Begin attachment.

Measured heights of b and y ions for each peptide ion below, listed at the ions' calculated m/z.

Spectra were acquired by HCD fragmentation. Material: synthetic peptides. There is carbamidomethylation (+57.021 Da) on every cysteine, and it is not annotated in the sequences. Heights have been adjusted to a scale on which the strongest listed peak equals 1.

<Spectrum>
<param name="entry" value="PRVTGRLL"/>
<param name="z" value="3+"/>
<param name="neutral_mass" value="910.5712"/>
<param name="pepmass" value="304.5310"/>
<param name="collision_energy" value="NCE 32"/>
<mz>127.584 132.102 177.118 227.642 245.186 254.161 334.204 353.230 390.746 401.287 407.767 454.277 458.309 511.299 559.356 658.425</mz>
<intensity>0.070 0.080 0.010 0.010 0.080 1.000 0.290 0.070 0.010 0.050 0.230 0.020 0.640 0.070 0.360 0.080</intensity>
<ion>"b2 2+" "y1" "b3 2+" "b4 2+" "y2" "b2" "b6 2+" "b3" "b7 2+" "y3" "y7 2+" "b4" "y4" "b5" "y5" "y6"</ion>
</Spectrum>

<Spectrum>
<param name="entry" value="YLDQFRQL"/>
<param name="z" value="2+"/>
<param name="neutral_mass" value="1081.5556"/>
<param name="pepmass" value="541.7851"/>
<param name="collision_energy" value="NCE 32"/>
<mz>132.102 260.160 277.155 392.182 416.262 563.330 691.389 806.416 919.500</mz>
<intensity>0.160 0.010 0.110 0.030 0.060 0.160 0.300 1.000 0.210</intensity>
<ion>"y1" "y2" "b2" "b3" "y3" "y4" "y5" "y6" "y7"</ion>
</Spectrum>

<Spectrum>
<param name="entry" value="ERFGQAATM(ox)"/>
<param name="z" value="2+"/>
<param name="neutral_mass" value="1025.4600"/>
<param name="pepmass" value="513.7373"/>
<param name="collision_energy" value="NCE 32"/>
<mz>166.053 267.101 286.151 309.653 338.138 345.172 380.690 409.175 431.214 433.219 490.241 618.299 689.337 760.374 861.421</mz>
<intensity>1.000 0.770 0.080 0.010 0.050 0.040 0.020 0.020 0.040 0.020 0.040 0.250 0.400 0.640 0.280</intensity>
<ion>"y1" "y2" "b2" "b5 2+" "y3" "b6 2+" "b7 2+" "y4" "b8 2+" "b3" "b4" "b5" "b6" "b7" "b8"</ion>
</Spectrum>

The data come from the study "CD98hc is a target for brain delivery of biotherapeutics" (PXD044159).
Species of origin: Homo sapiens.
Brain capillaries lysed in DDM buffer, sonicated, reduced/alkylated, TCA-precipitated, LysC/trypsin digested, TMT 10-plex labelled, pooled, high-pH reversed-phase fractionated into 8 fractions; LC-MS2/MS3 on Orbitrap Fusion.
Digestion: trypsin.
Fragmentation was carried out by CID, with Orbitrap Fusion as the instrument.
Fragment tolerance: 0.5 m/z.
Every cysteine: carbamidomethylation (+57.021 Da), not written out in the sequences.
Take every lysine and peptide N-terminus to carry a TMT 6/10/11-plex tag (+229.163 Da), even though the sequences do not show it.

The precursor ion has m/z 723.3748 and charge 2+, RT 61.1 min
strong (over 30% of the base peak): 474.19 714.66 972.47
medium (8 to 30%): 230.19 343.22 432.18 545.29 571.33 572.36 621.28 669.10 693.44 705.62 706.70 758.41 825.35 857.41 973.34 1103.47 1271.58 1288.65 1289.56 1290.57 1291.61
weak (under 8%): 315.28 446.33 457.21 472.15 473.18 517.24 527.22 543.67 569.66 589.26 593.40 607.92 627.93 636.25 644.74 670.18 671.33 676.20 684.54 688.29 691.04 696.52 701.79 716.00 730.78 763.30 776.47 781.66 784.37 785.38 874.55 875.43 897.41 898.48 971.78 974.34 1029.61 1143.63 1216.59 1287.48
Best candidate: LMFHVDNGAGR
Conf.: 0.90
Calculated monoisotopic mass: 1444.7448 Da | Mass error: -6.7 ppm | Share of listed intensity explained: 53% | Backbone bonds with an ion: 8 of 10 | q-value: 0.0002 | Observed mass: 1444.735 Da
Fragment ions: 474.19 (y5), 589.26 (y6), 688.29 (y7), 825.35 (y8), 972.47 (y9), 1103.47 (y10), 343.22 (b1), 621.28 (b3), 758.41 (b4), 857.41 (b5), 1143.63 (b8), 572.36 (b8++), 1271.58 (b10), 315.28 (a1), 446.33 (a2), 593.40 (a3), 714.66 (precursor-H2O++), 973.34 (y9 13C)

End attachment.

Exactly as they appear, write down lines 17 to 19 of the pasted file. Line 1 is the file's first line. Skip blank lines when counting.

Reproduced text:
<param name="pepmass" value="541.7851"/>
<param name="collision_energy" value="NCE 32"/>
<mz>132.102 260.160 277.155 392.182 416.262 563.330 691.389 806.416 919.500</mz>